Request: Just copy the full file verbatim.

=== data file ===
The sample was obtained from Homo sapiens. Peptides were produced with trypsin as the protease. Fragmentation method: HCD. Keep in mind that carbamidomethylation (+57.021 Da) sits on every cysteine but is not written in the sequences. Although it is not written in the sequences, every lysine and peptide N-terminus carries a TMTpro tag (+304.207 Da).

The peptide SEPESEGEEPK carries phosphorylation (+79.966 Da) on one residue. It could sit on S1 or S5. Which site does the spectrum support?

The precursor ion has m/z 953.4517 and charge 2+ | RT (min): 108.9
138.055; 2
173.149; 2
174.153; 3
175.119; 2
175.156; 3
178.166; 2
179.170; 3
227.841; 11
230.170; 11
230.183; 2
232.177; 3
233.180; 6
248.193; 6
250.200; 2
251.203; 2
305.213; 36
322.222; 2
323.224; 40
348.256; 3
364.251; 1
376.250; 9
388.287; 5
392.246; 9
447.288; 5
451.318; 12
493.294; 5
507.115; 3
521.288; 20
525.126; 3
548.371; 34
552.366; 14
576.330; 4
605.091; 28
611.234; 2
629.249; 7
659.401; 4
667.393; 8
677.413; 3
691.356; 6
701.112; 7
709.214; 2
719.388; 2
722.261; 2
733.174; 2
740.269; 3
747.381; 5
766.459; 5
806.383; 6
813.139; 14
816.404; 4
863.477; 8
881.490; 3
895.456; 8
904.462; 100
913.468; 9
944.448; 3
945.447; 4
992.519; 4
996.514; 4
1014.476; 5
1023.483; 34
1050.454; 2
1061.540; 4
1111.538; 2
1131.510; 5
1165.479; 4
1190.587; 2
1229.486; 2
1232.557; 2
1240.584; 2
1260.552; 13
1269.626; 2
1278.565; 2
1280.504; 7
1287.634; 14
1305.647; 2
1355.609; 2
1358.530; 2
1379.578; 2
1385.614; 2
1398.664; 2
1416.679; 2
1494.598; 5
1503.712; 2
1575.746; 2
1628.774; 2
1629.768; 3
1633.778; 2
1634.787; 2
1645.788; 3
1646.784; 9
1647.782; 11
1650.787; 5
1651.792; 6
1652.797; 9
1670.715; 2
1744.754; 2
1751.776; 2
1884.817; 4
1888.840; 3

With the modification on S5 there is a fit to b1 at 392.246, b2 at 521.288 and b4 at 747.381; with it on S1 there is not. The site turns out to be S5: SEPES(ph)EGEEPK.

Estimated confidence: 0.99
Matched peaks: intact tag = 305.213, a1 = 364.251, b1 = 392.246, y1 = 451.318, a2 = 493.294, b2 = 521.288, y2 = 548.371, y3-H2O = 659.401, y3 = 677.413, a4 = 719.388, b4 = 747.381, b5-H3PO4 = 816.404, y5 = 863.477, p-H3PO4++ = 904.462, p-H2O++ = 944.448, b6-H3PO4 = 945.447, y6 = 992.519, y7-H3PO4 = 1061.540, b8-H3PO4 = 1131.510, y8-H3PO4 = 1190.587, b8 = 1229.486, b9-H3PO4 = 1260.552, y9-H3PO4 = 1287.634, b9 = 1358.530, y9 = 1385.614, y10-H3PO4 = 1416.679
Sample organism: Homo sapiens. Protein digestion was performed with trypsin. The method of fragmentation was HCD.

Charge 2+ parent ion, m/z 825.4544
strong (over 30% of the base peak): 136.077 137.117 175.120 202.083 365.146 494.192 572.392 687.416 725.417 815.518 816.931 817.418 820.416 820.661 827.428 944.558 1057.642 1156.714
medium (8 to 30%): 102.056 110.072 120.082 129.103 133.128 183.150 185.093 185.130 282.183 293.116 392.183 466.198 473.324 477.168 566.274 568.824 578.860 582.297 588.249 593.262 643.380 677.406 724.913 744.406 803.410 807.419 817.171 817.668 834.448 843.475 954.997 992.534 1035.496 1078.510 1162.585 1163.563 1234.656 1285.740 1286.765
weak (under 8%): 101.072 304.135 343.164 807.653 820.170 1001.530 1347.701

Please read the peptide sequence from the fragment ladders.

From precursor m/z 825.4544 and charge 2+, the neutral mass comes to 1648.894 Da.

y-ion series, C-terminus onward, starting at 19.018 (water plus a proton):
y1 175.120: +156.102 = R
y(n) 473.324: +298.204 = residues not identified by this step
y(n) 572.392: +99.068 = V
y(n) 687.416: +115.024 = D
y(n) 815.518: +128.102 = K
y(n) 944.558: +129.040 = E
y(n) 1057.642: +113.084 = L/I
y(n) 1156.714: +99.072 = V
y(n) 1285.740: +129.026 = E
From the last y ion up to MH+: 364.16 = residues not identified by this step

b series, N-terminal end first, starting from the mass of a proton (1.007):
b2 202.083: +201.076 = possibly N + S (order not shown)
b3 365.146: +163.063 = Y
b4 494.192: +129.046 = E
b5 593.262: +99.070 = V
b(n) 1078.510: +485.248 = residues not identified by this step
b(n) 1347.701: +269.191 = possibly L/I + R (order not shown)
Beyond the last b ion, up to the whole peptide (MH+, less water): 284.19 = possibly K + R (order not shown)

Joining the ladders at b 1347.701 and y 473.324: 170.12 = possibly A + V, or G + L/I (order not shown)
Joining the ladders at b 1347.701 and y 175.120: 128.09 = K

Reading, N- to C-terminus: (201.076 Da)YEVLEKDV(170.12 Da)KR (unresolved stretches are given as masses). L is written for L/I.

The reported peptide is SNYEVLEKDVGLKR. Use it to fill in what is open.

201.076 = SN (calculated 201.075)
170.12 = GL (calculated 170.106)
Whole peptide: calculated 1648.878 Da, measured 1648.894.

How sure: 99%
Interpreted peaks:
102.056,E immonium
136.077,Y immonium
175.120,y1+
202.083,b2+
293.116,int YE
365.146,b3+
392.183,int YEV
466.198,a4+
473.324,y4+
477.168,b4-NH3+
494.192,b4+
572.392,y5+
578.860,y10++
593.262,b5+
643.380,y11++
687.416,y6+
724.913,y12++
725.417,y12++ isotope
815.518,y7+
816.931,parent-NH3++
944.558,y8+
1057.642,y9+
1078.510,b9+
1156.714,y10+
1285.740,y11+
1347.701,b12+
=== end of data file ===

The sample was obtained from Homo sapiens. Peptides were produced with trypsin as the protease. Fragmentation method: HCD. Keep in mind that carbamidomethylation (+57.021 Da) sits on every cysteine but is not written in the sequences. Although it is not written in the sequences, every lysine and peptide N-terminus carries a TMTpro tag (+304.207 Da).

The peptide SEPESEGEEPK carries phosphorylation (+79.966 Da) on one residue. It could sit on S1 or S5. Which site does the spectrum support?

The precursor ion has m/z 953.4517 and charge 2+ | RT (min): 108.9
138.055; 2
173.149; 2
174.153; 3
175.119; 2
175.156; 3
178.166; 2
179.170; 3
227.841; 11
230.170; 11
230.183; 2
232.177; 3
233.180; 6
248.193; 6
250.200; 2
251.203; 2
305.213; 36
322.222; 2
323.224; 40
348.256; 3
364.251; 1
376.250; 9
388.287; 5
392.246; 9
447.288; 5
451.318; 12
493.294; 5
507.115; 3
521.288; 20
525.126; 3
548.371; 34
552.366; 14
576.330; 4
605.091; 28
611.234; 2
629.249; 7
659.401; 4
667.393; 8
677.413; 3
691.356; 6
701.112; 7
709.214; 2
719.388; 2
722.261; 2
733.174; 2
740.269; 3
747.381; 5
766.459; 5
806.383; 6
813.139; 14
816.404; 4
863.477; 8
881.490; 3
895.456; 8
904.462; 100
913.468; 9
944.448; 3
945.447; 4
992.519; 4
996.514; 4
1014.476; 5
1023.483; 34
1050.454; 2
1061.540; 4
1111.538; 2
1131.510; 5
1165.479; 4
1190.587; 2
1229.486; 2
1232.557; 2
1240.584; 2
1260.552; 13
1269.626; 2
1278.565; 2
1280.504; 7
1287.634; 14
1305.647; 2
1355.609; 2
1358.530; 2
1379.578; 2
1385.614; 2
1398.664; 2
1416.679; 2
1494.598; 5
1503.712; 2
1575.746; 2
1628.774; 2
1629.768; 3
1633.778; 2
1634.787; 2
1645.788; 3
1646.784; 9
1647.782; 11
1650.787; 5
1651.792; 6
1652.797; 9
1670.715; 2
1744.754; 2
1751.776; 2
1884.817; 4
1888.840; 3

With the modification on S5 there is a fit to b1 at 392.246, b2 at 521.288 and b4 at 747.381; with it on S1 there is not. The site turns out to be S5: SEPES(ph)EGEEPK.

Estimated confidence: 0.99
Matched peaks: intact tag = 305.213, a1 = 364.251, b1 = 392.246, y1 = 451.318, a2 = 493.294, b2 = 521.288, y2 = 548.371, y3-H2O = 659.401, y3 = 677.413, a4 = 719.388, b4 = 747.381, b5-H3PO4 = 816.404, y5 = 863.477, p-H3PO4++ = 904.462, p-H2O++ = 944.448, b6-H3PO4 = 945.447, y6 = 992.519, y7-H3PO4 = 1061.540, b8-H3PO4 = 1131.510, y8-H3PO4 = 1190.587, b8 = 1229.486, b9-H3PO4 = 1260.552, y9-H3PO4 = 1287.634, b9 = 1358.530, y9 = 1385.614, y10-H3PO4 = 1416.679
Sample organism: Homo sapiens. Protein digestion was performed with trypsin. The method of fragmentation was HCD.

Charge 2+ parent ion, m/z 825.4544
strong (over 30% of the base peak): 136.077 137.117 175.120 202.083 365.146 494.192 572.392 687.416 725.417 815.518 816.931 817.418 820.416 820.661 827.428 944.558 1057.642 1156.714
medium (8 to 30%): 102.056 110.072 120.082 129.103 133.128 183.150 185.093 185.130 282.183 293.116 392.183 466.198 473.324 477.168 566.274 568.824 578.860 582.297 588.249 593.262 643.380 677.406 724.913 744.406 803.410 807.419 817.171 817.668 834.448 843.475 954.997 992.534 1035.496 1078.510 1162.585 1163.563 1234.656 1285.740 1286.765
weak (under 8%): 101.072 304.135 343.164 807.653 820.170 1001.530 1347.701

Please read the peptide sequence from the fragment ladders.

From precursor m/z 825.4544 and charge 2+, the neutral mass comes to 1648.894 Da.

y-ion series, C-terminus onward, starting at 19.018 (water plus a proton):
y1 175.120: +156.102 = R
y(n) 473.324: +298.204 = residues not identified by this step
y(n) 572.392: +99.068 = V
y(n) 687.416: +115.024 = D
y(n) 815.518: +128.102 = K
y(n) 944.558: +129.040 = E
y(n) 1057.642: +113.084 = L/I
y(n) 1156.714: +99.072 = V
y(n) 1285.740: +129.026 = E
From the last y ion up to MH+: 364.16 = residues not identified by this step

b series, N-terminal end first, starting from the mass of a proton (1.007):
b2 202.083: +201.076 = possibly N + S (order not shown)
b3 365.146: +163.063 = Y
b4 494.192: +129.046 = E
b5 593.262: +99.070 = V
b(n) 1078.510: +485.248 = residues not identified by this step
b(n) 1347.701: +269.191 = possibly L/I + R (order not shown)
Beyond the last b ion, up to the whole peptide (MH+, less water): 284.19 = possibly K + R (order not shown)

Joining the ladders at b 1347.701 and y 473.324: 170.12 = possibly A + V, or G + L/I (order not shown)
Joining the ladders at b 1347.701 and y 175.120: 128.09 = K

Reading, N- to C-terminus: (201.076 Da)YEVLEKDV(170.12 Da)KR (unresolved stretches are given as masses). L is written for L/I.

The reported peptide is SNYEVLEKDVGLKR. Use it to fill in what is open.

201.076 = SN (calculated 201.075)
170.12 = GL (calculated 170.106)
Whole peptide: calculated 1648.878 Da, measured 1648.894.

How sure: 99%
Interpreted peaks:
102.056,E immonium
136.077,Y immonium
175.120,y1+
202.083,b2+
293.116,int YE
365.146,b3+
392.183,int YEV
466.198,a4+
473.324,y4+
477.168,b4-NH3+
494.192,b4+
572.392,y5+
578.860,y10++
593.262,b5+
643.380,y11++
687.416,y6+
724.913,y12++
725.417,y12++ isotope
815.518,y7+
816.931,parent-NH3++
944.558,y8+
1057.642,y9+
1078.510,b9+
1156.714,y10+
1285.740,y11+
1347.701,b12+